The boys moved some old 20 ft. long boards out to the greenhouse yesterday, so I do have some surface to keep the seed trays up off the ground and out of reach of my naughty dogs.  I am so delighted with this project!  The ends are still open so it is more a rain cover than a warmer area.  I am going to try the tomatoes in there, because they really do suffer in the heavy rain we have here regularly.

Saturday, January 15, 2011

Newest Lambs

 I realized when I saw this little one what I have here is not an old link to the Hawaiian Feral sheep but some katahdin blood, which makes a whole lot of sense, now that I think about it.
I think he is so pretty.  

 This one looks like his half brothers and sisters - and a lot like his dad, Elvis.

They were pretty big and active right from the start - which is why I thought Audrey was having triplets.
Everyone's peaceful.  I will leave them out for the day, and put them in the lambing pen when it comes time for dinner.  

The Last of the Lambing for a Bit

Went out to feed and found Audrey at about the same state as Dodie two weeks ago - two little wet lambs on the ground and one placenta.  Both are ram lambs and they are up and strong and nursing.  The second one to be born was a bit confused and trying to follow his yearling sister, so I sent the flock outside.  This gives me a day to get the lambing jug in place and lets everyone have a bigger space to get to know each other.

I am checking on the ewe and the new arrivals every hour or two, and the second placenta has delivered, too, so everything is going well.  I had to help dry them off with a bit of dry straw, but it is a nice sunny day with temps in the upper 60's/low 70's, so no worries.

Unfortunately, the pictures are just not loading - have been trying for two hours, so it will have to wait until fewer people are jamming up the internet in our rural area.  I notice that times of high traffic are slow as molasses - although why 10 am on a beautiful Saturday is slow, I don't know.  I do know it is time for me to get off the internet and get some work done.

Our next lambs aren't due until late April/early May, so I can breathe a sigh of relief.  I will be posting pictures of the new arrivals (one is a quite attractive streaky black and white) and of the greenhouse project later.  Today's chores, in spite of the lovely day, will have to be indoor chores.  I didn't get my grading done yesterday, and I need to do it today, and there is a pile of laundry which is quite frightening.  I do hope to try to plant some garlic which sprouted in my fridge - don't know if it will work, but it is certainly worth a try.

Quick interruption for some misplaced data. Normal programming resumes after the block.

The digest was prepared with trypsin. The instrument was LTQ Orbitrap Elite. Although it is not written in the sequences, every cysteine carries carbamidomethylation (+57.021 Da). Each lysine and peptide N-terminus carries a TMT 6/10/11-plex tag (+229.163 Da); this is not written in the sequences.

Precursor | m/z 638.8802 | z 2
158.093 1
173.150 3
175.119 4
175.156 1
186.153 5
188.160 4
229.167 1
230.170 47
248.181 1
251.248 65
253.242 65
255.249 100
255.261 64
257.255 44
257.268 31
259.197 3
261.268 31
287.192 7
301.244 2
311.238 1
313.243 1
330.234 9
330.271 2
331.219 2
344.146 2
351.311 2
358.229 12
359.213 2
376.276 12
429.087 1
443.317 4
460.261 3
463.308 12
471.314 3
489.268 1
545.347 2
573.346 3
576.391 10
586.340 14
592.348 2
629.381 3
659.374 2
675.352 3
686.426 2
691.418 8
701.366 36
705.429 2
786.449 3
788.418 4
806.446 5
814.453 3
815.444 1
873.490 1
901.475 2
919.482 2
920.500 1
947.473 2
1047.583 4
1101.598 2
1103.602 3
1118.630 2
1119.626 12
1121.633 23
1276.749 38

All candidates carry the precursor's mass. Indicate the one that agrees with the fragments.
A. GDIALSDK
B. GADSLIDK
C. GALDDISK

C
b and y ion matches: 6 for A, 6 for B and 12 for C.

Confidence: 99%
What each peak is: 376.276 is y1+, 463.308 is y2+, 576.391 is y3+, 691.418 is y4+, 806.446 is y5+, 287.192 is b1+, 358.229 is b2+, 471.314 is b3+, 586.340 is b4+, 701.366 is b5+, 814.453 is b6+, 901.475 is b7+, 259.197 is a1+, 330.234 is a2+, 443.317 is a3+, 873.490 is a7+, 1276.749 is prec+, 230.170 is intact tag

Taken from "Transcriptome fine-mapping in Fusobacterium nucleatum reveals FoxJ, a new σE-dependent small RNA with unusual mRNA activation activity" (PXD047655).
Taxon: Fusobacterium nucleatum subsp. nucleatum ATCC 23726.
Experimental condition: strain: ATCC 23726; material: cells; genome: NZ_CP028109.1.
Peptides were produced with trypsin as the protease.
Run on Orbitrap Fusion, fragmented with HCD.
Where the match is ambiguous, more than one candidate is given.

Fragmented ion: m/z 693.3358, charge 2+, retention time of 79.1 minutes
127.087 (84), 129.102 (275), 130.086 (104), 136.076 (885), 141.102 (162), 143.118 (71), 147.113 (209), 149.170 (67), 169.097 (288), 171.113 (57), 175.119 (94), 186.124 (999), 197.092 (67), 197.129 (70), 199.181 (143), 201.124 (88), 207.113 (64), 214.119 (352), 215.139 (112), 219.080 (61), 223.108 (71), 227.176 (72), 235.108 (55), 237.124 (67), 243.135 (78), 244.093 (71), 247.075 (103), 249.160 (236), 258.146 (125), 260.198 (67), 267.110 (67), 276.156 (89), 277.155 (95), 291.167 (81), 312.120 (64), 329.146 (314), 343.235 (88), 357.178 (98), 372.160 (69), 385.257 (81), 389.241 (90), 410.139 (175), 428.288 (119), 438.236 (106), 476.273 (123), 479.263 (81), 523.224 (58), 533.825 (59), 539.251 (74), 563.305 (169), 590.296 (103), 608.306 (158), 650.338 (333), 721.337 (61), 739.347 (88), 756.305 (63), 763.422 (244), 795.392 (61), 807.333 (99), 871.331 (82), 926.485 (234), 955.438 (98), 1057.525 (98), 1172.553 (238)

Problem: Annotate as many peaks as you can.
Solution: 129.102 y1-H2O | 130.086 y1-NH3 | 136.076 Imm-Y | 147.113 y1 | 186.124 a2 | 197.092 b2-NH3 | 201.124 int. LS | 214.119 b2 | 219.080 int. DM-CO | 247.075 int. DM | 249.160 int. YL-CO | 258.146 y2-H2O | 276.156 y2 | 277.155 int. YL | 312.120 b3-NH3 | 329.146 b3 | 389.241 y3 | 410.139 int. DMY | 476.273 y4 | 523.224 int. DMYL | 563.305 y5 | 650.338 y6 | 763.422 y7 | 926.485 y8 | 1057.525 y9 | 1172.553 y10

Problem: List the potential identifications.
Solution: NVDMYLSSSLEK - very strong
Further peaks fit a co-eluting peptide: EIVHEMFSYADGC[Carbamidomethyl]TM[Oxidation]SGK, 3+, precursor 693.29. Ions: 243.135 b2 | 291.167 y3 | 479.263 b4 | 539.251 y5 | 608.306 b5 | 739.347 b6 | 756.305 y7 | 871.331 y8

I hope everyone has a productive, happy day.  

Thursday, January 13, 2011

Thunder and Howling Dogs

The atmosphere is unstable over the Big Island this afternoon, resulting in computer outages at the library (which we braved on the way home), loud thunder, and for some reason, howling dogs.  One of our dogs loves to howl; usually he waits until one of us is calling a child in from playing or visiting the neighbor.  It's very hard to call a child when you are laughing because the dog is howling with you.  He watches your face and takes a break when you take a break.  It is fun to try to fake him out....take a big breath, open your mouth and then do nothing.  Sometimes he catches it before he actually starts to howl.

This is a bit illustrative of my sometimes puerile sense of humor.  I am going to share with you another instance of my sad deficiency in an adult sense of humor - it is all those years hanging out with teenagers, I am sure.  Today, I let the sheep out for a bit of a run in the big pasture.  The lambs took off as if it were the Kentucky Derby only with more hopping.  The older sheep, except poor Audrey who is waddlingly pregnant, took a few exploratory hops - but Minnie fell.  There was absolutely no reason for it, but she got up quickly and looked, well, sheepish.  I thought, "I really can NOT tell any adult human being that I thought that was knee-slappingly funny!" but here I am, telling you.  It must be the lack of adult conversation in my life.....

I am not looking forward to going out into the thunder and lightning to do the feeding.  I am going to wait for a bit to see if it passes through. We were driving in it most of the way home, but outpaced it, and now it has caught up.  I am fairly sure we'll lose power for a bit tonight.  I suppose I should get the meat pie in the oven before that happens!

If my sheep expert friend is right - THIS is the night Audrey will pick to lamb.  She'll probably need help, too, knowing my luck.

Wednesday, January 12, 2011


I actually spend a lot of time in a state of amazement, just a general state in life, but this week has had a number of outstanding opportunities to be amazed.  When I got out to do chores,  I stand amazed at how much FUN watching lambs is.  Where I would normally be impatient with myself for forgetting to buy water filters for the catchment system and grumpy that I have to stand extra long at the water bucket with the trickle coming out of the hose, I was happy I had an excuse to stand out there and watch Hulu and Niele hopping around and bothering all the grown-ups at dinner time.

My white ewe is looking rather large, so I am hoping she is closer to her due date than I thought and not expecting triplets!  I am not sure I am ready to sort out lamb legs in a difficult delivery.  Therein is another place to be amazed - I didn't know ewes could get that big - she practically has to roll rather than walk.  On the other hand, it could just be enormous lambs - because I see them moving around in there, which didn't happen that much with Dodie.